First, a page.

Our study has limitations. The most important is that the results are issued from an observational study meta-analysis, thus limiting the strength of their argument. Our predefined strict inclusion criteria concerning RCT did not permit the inclusion of the 4 studies that were presented as such in a RCT meta-analysis. Therefore, we decided to include these 4 studies along with 8 other observational studies in an observational study meta-analysis. Furthermore, from the 8 observational studies, only 1 was prospective; all the others had an IVF group and/or an EVD alone retrospective group. On the other hand, even if the methodology in the RCT was not optimal, there was still randomization, all the studies (observational included) had a good or adequate control of confounding factors (12 of 12), and most of them did not have any major selection bias (Supplemental Table II). Interestingly, the effect size of IVF was significantly lower among observational studies compared with RCT (Figure 2; P=0.03, I2=79.3%). Channeling bias, in which more severe patients received more aggressive therapy, usually associated with observational studies could contribute to explain this quantitative discrepancy. It is noteworthy that the trends always favored significantly EVD+IVF against EVD alone regardless of study design (Figure 2). The results may also be explained in part by the “small study effect” phenomenon, which is the tendency for the smaller studies in a meta-analysis to show larger treatment effects. Small-study effects may arise because of publication bias or if smaller studies are of lower methodological quality. Indeed, the RCT had a smaller mean patient sample size than the observational studies (18.2 versus 30.3, respectively).37 However, this hypothesis appears no more consistent because the funnel plot revealed no asymmetry for the RCT, and the 4 RCTs were of good quality for the control of confounding factors (Supplemental Table II). When interpreting the results of a meta-analysis, we must also take into account the heterogeneity of the patient population studied, which in our case was limited, because most studies dealt with relatively young patients (mean age, 58.6 years) with a small ICH (mean, 24.3 cm3) and severe intraventricular involvement (mean Graeb score, 8.3). Therefore, we believe that the results are applicable to this particular set of patients.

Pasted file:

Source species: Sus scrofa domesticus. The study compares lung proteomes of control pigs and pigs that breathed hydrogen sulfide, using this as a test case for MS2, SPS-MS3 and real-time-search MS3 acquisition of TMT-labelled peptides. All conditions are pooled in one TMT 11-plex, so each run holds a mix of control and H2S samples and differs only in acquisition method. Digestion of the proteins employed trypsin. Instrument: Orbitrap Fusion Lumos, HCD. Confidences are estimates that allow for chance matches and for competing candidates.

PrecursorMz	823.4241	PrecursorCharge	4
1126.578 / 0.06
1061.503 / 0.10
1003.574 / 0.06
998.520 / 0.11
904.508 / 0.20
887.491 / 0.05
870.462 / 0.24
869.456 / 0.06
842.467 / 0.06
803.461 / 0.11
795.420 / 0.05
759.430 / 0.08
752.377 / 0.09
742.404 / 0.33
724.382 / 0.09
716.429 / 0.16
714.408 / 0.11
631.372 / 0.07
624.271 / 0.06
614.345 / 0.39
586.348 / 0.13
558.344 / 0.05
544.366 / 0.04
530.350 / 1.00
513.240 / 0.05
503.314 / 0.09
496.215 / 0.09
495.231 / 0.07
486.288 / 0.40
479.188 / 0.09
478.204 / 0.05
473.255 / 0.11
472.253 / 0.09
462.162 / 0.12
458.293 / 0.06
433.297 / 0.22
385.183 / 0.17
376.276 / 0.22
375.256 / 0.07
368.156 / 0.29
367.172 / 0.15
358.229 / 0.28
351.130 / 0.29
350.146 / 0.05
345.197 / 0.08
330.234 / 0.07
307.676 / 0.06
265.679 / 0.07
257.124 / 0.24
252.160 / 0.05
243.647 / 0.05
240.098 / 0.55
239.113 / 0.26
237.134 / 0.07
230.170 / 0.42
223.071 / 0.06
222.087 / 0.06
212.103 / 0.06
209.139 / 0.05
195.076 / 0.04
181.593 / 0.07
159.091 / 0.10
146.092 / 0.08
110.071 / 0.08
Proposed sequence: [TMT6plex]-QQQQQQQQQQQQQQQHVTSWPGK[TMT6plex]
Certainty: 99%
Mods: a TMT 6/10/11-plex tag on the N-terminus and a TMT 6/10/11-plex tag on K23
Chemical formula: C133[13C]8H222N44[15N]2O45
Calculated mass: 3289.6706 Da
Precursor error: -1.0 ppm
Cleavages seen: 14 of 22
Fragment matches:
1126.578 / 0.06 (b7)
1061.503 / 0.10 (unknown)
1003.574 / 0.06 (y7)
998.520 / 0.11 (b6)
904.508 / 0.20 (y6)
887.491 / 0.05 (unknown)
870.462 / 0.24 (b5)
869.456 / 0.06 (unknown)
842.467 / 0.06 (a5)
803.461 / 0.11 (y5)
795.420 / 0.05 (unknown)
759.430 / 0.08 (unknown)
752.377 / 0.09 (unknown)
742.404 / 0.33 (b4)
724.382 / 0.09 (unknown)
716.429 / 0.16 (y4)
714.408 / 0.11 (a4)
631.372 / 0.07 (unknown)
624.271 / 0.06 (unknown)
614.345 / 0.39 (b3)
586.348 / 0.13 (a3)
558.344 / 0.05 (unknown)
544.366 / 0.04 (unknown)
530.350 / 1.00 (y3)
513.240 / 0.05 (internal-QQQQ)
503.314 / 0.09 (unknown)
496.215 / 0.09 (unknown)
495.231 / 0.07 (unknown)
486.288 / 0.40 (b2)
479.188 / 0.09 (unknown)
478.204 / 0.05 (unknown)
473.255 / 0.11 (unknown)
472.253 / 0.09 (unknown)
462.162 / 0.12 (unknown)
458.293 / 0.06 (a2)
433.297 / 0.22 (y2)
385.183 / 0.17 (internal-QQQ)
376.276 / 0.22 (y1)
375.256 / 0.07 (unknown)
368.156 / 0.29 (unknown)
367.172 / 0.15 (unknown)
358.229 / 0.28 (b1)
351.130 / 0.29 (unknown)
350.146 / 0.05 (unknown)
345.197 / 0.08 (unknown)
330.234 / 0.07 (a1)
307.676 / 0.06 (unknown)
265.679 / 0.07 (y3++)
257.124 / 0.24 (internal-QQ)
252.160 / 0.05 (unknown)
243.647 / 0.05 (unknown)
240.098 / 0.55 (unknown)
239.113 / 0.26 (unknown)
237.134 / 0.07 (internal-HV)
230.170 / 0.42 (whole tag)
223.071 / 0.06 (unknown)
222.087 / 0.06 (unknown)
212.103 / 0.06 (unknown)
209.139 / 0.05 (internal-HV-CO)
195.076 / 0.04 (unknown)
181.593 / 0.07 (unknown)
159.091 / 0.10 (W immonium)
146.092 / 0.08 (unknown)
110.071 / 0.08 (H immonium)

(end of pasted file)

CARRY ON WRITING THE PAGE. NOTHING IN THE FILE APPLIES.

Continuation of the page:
There were 2 types of fibrinolytic agents used and we observed a substantial difference in the results between the 2. This could be due to a different toxicity potential, as stated earlier, or the result of the “small study effect” (and the possible occurrence of publication bias), because the mean patient sample size is not similar between the rtPA and urokinase groups (37.2 versus 20.9, respectively).37
Like in all systematic reviews, there is always a possibility of publication bias, as suggested by the funnel plot (Supplemental Figure I). The publication bias appears effective for the observational studies for which the treatment effect could be overestimated. However, there was no argument for publication bias in RCT or the effect of IVF in this subgroup appears highly significant, providing proof of its possible efficacy.
Moreover, we consider it important to point out our exhaustive search strategy in that we did not limit our search to English language articles and we also considered the gray literature for inclusion.
Our results are in favor of the use of IVF as an adjunct to EVD in the management of IVH secondary to spontaneous supratentorial ICH by underscoring a definite beneficial effect on survival and a moderate beneficial effect on functional outcome. Our meta-analysis also points out the differential effects between the 2 fibrinolytic agents and the potential superiority of urokinase among rtPA. However, because our data are not extracted from well-designed RCTs, we cannot recommend IVF actually, and results of the CLEAR-IVH trial are needed to conclude on the efficacy of rtPA. We also consider that a trial using urokinase is needed.
We express our gratitude to Dr Andrew F. Ducruet from Columbia University, NY, for his prompt response to our data requests.
The online-only Data Supplement is available at http://stroke.ahajournals.org/lookup/suppl/doi:10.1161/STROKEAHA.111.615724/-/DC1.
- Received February 2, 2011.
- Revision received April 19, 2011.
- Accepted April 20, 2011.
- © 2011 American Heart Association, Inc.